Nielsen v. Preap - Post Decision SCOTUScast

15:43
 
Share
 

Manage episode 242483033 series 2488415
By The Federalist Society. Discovered by Player FM and our community — copyright is owned by the publisher, not Player FM, and audio is streamed directly from their servers. Hit the Subscribe button to track updates in Player FM, or paste the feed URL into other podcast apps.
On March 19, 2019, the Supreme Court decided Nielsen v. Preap (and its companion case Wilcox v. Khoury), both of which consider the extent to which the mandatory detention provision of the Immigration and Naturalization Act applies to defendants who were not arrested by immigration officials immediately upon their release from criminal custody.
Aliens who are arrested in order to be removed from the United States typically can seek release or parole on bond while any dispute about their removability is being resolved. Title 8 U.S.C. § 1226(c)(1), however, creates an exception: aliens who have committed certain crimes or have a connection to terrorism must be arrested when released from custody relating to their criminal charges, and almost always held without bond until the question of removal is settled.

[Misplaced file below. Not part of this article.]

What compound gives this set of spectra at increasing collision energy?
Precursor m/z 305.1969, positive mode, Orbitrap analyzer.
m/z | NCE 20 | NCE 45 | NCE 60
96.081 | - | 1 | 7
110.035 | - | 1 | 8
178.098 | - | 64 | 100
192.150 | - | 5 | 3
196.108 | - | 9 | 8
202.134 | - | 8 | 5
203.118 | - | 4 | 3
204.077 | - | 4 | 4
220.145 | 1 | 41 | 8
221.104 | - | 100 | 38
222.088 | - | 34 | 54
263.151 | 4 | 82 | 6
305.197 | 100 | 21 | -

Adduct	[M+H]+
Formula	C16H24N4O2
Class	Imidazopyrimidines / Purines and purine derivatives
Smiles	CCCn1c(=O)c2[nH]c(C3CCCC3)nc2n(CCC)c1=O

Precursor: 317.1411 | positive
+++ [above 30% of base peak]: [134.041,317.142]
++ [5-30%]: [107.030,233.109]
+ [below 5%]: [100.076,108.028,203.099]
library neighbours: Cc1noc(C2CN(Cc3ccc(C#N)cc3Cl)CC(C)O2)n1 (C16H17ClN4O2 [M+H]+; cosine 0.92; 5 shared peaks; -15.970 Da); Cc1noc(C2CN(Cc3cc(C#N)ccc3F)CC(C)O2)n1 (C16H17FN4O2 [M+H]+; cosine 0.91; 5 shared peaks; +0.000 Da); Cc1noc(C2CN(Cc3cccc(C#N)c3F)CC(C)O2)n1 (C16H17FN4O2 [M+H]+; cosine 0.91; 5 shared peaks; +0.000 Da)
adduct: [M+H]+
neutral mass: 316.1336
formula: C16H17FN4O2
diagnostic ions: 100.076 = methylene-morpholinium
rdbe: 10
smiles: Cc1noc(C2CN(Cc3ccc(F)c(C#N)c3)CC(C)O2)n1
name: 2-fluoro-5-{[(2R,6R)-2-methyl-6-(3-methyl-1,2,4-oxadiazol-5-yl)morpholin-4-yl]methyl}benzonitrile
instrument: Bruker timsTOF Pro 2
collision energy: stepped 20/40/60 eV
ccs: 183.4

The U.S. Court of Appeals for the Ninth Circuit interpreted this mandatory detention provision to apply only when the alien is arrested immediately after release from prison. If a short period of time intervenes, the court concluded, the alien must be allowed the chance to apply for release on bond or parole.
By a vote of 5-4, the Supreme Court reversed the Ninth Circuit’s judgment and remanded the case. Respondent aliens who fall within the scope of § 1226(c)(1), the Court held, can be detained even if federal officials did not arrest them immediately upon release.
Justice Alito announced the judgment of the Court and delivered the opinion of the Court with respect to Parts I, III-A, III-B-1, and IV, and an opinion with respect to Parts II and III-B-2, in which Chief Justice Roberts and Justice Kavanaugh joined. Justice Kavanaugh filed a concurring opinion. Justice Thomas filed an opinion concurring in part and concurring in the judgment, in which Justice Gorsuch joined. Justice Breyer filed a dissenting opinion, in which Justices Ginsburg, Sotomayor, and Kagan joined.
To discuss the case, we have Greg Brower, Shareholder, Brownstein, Hyatt, Farber, Shreck.

233 episodes